California argued that the Medicaid Act does not include private actions, thus the plaintiffs could not seek an injunction because the statute fails to meet the “unambiguous conditions” element of the Dole test for conditional spending. This argument speaks to clear statement advocates on the Court (such as Justices Alito, Scalia, and Thomas), because it claims that states do not have clear notice of Medicaid enforcement actions in federal court. To the surprise of many, the United States’ amicus brief not only supported California but also urged that no private right of action exists for beneficiaries of federal spending programs (generally) to enforce federal standards against states. The Acting Solicitor General’s brief thus took a much bolder position than was expected. Remarkably, members of Congress and ex-administrators of the Department of Health and Human Services strongly disagreed with the SG’s position. In fact, the ex-administrators, which represent both sides of the aisle, insist that CMS relies heavily on private enforcement to police the states.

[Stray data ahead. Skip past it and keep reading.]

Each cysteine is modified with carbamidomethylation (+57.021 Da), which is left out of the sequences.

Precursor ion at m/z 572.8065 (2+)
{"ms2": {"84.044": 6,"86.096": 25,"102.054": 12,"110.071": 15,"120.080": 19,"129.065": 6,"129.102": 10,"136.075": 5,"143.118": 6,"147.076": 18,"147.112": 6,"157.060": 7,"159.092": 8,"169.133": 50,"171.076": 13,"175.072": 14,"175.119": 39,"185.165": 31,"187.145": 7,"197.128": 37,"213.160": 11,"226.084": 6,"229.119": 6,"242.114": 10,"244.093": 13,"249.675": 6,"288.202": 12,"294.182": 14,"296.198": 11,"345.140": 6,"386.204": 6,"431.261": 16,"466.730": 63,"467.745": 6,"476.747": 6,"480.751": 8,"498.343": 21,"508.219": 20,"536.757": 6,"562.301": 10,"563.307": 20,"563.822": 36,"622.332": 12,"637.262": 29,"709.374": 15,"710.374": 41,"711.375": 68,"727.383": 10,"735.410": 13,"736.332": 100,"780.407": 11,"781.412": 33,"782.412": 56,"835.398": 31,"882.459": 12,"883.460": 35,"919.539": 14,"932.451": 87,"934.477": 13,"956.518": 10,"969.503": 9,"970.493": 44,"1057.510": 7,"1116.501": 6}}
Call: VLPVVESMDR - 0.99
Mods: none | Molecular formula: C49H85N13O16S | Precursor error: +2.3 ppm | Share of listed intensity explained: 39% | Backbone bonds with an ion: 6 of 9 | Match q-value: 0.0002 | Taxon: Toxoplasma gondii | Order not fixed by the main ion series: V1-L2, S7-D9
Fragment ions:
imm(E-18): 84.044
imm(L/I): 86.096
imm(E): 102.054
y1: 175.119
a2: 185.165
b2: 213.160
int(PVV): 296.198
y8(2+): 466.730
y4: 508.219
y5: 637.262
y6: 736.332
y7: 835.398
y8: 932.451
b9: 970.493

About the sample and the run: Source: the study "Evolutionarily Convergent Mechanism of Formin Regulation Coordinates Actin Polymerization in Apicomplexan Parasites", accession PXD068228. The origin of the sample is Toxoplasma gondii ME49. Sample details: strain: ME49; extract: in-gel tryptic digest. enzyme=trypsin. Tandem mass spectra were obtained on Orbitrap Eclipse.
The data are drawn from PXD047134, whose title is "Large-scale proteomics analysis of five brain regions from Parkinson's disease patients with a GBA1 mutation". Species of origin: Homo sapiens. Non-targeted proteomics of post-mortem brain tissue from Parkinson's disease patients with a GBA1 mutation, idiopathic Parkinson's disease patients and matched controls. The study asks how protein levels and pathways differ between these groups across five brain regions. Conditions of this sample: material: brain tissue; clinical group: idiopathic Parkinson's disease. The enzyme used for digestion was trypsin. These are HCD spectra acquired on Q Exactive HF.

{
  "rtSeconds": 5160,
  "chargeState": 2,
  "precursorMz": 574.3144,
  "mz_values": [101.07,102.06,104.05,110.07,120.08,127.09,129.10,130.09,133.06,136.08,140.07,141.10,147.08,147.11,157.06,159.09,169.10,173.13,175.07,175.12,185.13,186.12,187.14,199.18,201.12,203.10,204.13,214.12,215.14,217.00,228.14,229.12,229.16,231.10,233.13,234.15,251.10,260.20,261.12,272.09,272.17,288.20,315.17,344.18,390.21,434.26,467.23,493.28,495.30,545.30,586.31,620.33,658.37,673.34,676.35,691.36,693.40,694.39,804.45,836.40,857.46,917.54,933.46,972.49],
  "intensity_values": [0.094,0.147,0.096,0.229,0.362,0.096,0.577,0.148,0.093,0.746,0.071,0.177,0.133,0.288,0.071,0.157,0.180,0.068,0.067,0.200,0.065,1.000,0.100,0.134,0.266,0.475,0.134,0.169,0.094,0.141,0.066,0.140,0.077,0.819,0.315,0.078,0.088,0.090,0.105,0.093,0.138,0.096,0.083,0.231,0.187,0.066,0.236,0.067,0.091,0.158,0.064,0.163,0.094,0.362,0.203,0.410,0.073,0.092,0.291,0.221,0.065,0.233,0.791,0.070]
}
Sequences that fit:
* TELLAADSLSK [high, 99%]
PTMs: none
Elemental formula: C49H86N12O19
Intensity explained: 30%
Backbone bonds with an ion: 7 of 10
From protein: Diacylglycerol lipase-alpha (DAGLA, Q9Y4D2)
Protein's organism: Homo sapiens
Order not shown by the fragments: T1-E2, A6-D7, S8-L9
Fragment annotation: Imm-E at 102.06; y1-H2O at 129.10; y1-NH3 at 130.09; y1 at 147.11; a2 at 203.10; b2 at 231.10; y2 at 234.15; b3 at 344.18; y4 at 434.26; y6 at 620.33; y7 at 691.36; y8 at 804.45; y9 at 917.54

Douglas may lead the Court to articulate a default rule that ends implied private rights of action under the Supremacy Clause, but Medicaid is a flawed vehicle for such a sweeping, federalism-based decision. [More after the jump.]
One reason is that CMS has no monetary incentive to enforce the Equal Access provision; the more a state pays its Medicaid providers, the more the federal government is obliged to match with general revenue funding. Thus, CMS saves money by allowing the states to underpay Medicaid providers in violation of the Equal Access provision, and draft regulations intended to shore up the Equal Access provision do not address this perverse incentive. So, waiting for CMS to act, as the United States has urged, is futile, and states would be free from enforcement, public or private, judicial or executive.